National welfare agency Centrelink has initiated quality level agreements (QLA) for its in-house developed software resulting in better visibility of work done by service providers.
Centrelink had a need to add capacity for its Java development projects as there is a lot of migration from existing applications to Java.
It still uses the legacy Model 204 database management system on the mainframe and is restricted to finding people who can code for the platform, whereas Java skills are more available.
Another driver for increased Java development is the migration off Sun's retired Forte environment to J2EE. This involves a number of small projects of between three to six months, including the development time.
All development is done on-site using Centrelink tools in conjunction with outsourcing partners.
Speaking at Gartner's application development summit in Sydney, Centrelink application architect Jason Finlen said there is a lot of fear about outsourcing when all people talk about are the horror stories.
"Our neighbours in Canberra always talk about the horror stories, so the challenge was to get projects done on time with a high-quality result," Finlen said, adding there was little room for scope creep because of the limited number of requirements.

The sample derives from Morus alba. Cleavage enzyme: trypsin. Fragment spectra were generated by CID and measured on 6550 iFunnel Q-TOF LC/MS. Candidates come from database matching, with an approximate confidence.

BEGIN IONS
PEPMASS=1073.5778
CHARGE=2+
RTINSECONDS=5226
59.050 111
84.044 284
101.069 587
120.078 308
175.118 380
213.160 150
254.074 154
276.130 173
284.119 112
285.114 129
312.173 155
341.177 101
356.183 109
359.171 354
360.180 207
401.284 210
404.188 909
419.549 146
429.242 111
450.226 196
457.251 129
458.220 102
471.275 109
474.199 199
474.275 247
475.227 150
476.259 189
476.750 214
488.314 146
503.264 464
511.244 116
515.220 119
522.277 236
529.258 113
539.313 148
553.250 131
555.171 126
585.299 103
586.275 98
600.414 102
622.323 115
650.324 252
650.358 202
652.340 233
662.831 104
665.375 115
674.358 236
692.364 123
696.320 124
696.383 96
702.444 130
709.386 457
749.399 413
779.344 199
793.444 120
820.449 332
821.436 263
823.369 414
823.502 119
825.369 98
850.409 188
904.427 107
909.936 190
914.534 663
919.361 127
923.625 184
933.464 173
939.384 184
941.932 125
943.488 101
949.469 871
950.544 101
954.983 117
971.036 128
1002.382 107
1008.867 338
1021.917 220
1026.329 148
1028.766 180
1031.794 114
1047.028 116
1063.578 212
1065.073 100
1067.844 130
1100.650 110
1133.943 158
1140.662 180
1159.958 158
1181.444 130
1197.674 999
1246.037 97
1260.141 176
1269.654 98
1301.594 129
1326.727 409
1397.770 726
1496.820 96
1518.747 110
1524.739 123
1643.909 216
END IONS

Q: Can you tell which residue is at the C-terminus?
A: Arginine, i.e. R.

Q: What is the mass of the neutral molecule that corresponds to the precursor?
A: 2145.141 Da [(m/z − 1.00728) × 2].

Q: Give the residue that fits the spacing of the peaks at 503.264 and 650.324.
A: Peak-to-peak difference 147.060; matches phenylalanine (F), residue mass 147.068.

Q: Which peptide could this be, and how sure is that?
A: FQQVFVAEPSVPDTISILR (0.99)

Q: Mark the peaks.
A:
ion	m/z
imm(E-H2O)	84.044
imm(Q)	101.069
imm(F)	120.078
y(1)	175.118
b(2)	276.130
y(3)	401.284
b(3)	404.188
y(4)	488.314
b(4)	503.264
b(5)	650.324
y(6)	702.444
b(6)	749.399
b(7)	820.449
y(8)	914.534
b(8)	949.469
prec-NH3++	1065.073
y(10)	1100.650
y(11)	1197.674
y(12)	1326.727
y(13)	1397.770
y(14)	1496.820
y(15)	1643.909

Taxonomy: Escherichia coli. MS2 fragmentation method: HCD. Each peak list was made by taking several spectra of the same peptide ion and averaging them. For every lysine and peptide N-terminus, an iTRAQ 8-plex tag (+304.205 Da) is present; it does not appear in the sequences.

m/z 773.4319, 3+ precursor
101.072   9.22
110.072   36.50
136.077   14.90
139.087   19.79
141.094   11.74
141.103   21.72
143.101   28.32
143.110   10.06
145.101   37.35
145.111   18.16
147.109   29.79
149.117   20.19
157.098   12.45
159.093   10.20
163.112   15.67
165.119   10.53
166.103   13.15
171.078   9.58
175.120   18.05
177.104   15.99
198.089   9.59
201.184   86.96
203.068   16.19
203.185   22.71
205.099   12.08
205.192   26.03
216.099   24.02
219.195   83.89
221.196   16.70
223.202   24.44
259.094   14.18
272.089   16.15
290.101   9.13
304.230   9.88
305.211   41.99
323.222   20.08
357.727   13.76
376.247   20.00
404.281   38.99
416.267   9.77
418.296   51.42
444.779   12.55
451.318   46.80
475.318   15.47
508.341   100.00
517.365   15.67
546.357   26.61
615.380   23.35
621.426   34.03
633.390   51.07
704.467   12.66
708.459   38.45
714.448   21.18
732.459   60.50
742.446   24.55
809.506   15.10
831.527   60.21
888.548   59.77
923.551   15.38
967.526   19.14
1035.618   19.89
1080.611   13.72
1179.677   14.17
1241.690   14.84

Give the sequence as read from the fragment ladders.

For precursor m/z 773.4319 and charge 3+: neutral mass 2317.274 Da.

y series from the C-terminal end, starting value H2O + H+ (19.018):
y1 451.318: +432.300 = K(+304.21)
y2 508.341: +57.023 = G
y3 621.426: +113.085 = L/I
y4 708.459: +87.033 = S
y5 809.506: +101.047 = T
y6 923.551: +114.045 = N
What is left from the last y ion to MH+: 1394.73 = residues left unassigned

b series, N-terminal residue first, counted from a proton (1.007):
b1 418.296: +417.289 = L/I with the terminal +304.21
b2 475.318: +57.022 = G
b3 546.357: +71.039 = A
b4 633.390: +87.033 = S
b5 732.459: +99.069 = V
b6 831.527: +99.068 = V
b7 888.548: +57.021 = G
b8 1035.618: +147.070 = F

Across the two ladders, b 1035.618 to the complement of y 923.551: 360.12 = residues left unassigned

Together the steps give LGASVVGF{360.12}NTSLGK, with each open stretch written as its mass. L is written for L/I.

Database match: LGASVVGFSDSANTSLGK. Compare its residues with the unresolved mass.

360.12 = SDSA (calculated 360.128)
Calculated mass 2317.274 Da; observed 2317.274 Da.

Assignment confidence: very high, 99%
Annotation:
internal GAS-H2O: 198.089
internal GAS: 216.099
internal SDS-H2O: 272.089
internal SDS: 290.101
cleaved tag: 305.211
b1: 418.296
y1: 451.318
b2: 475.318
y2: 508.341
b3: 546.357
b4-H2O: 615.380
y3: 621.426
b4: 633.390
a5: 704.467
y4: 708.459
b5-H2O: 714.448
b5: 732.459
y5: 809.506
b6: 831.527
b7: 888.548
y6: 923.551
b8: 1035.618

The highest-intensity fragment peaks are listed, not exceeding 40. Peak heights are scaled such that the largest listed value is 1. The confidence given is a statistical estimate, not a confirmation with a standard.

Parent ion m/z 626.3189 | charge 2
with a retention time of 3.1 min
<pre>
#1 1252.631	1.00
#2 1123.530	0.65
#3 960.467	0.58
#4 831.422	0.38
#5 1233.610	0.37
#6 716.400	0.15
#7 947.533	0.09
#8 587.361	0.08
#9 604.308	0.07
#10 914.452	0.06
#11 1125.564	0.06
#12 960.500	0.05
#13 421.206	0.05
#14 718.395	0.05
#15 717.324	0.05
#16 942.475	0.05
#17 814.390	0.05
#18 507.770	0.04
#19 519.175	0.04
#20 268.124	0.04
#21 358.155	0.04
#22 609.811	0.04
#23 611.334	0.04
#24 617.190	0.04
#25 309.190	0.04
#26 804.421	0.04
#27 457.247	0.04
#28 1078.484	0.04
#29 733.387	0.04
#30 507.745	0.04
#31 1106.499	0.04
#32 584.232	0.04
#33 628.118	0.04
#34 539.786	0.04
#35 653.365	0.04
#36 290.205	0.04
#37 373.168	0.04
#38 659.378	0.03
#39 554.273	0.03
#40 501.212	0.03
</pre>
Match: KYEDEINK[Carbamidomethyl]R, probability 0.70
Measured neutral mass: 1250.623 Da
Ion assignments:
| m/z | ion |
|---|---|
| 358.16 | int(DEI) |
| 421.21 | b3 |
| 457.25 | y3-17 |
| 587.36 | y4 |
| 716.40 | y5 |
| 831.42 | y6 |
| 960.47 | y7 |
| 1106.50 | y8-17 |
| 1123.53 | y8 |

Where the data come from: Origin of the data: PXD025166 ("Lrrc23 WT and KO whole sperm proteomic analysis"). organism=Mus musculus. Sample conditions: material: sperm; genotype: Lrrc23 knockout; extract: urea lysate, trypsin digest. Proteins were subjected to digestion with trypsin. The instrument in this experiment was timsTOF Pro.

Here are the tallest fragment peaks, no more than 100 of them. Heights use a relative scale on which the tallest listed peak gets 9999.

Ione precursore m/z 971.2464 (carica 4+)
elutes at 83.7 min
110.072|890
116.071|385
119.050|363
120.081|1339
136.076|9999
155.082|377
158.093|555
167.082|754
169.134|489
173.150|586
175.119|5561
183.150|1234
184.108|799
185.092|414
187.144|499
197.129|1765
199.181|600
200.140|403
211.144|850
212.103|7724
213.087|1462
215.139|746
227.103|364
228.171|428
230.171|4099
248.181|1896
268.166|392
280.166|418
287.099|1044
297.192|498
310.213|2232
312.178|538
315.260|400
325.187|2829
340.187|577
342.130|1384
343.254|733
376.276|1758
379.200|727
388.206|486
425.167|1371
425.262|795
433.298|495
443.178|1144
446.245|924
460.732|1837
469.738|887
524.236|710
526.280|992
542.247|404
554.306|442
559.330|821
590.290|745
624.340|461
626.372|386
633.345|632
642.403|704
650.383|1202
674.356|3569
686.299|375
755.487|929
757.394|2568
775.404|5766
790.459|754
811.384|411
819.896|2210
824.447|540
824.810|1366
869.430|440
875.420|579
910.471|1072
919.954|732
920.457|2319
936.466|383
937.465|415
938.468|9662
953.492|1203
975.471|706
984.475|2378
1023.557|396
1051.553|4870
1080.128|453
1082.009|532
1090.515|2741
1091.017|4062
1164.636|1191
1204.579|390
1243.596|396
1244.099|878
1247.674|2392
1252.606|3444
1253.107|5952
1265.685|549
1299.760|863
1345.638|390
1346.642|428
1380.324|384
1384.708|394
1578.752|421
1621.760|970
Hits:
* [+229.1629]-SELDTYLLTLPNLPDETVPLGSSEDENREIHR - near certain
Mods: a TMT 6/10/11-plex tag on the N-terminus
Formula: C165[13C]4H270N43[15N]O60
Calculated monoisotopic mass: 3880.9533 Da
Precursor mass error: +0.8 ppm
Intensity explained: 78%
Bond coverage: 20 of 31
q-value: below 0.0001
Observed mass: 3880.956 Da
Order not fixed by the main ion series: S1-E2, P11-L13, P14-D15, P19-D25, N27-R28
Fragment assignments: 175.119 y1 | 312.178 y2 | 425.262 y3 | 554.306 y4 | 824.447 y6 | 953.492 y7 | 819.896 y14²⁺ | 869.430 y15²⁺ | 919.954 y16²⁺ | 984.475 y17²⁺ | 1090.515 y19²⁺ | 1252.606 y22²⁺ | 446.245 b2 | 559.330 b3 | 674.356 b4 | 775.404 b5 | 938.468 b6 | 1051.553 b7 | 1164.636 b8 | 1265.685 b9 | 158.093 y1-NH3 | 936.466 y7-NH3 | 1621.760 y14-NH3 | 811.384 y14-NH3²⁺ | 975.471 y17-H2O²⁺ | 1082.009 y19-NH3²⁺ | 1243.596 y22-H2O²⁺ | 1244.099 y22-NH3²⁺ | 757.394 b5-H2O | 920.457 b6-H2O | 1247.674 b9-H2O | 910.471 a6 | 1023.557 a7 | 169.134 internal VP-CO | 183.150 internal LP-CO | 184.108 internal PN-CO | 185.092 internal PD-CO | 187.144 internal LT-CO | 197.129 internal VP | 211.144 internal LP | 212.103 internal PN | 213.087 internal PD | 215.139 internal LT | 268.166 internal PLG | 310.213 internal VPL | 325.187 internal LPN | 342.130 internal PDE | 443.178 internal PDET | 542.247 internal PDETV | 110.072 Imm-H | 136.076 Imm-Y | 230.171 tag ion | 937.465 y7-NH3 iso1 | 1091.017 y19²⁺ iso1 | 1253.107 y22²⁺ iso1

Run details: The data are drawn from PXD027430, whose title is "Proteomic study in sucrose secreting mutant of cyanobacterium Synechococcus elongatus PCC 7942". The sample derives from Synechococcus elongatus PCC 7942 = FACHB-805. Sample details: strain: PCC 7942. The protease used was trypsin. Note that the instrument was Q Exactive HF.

With the outsource vendors well established and there being "no real way to distinguish one vendor from another", Centrelink established the QLA because it wanted projects to be delivered at an appropriate level of quality.
"The QLA provides a framework for ongoing discussions for issues affecting the project," Finlen said. "Some vendors resisted the goals of the QLA but the real question was whether we could measure the results of the QLA. Projects that resisted the QLA were less visible."
Finlen said the QLA resulted in the best results for quality and on-time delivery, and more open dialogue about issues. Also, the management dashboard gave "x ray vision" into the projects.
"The real lesson for us was the higher quality software costs less for us and the vendor," he said. "The quality of software doesn't have to suffer to meet deliverables. Don't expect everything to be perfect up front but it improves over time."
Finlen, who has spent 10 years across every part of Centrelink's software development lifecycle, has developed a real passion for continuous integration and a regular QA cycle but conceded "we have to do a better job of that".
Centrelink uses testing tools from software vendor Agitar, but Finlen said it didn't specify to the vendors they had to use Agitar, except for the management dashboard.
Agitar director of engineering Jeff Frederick said the company has been working with Centrelink for about two years and the forces of quality and on-time delivery are not antagonistic, but they are complementary.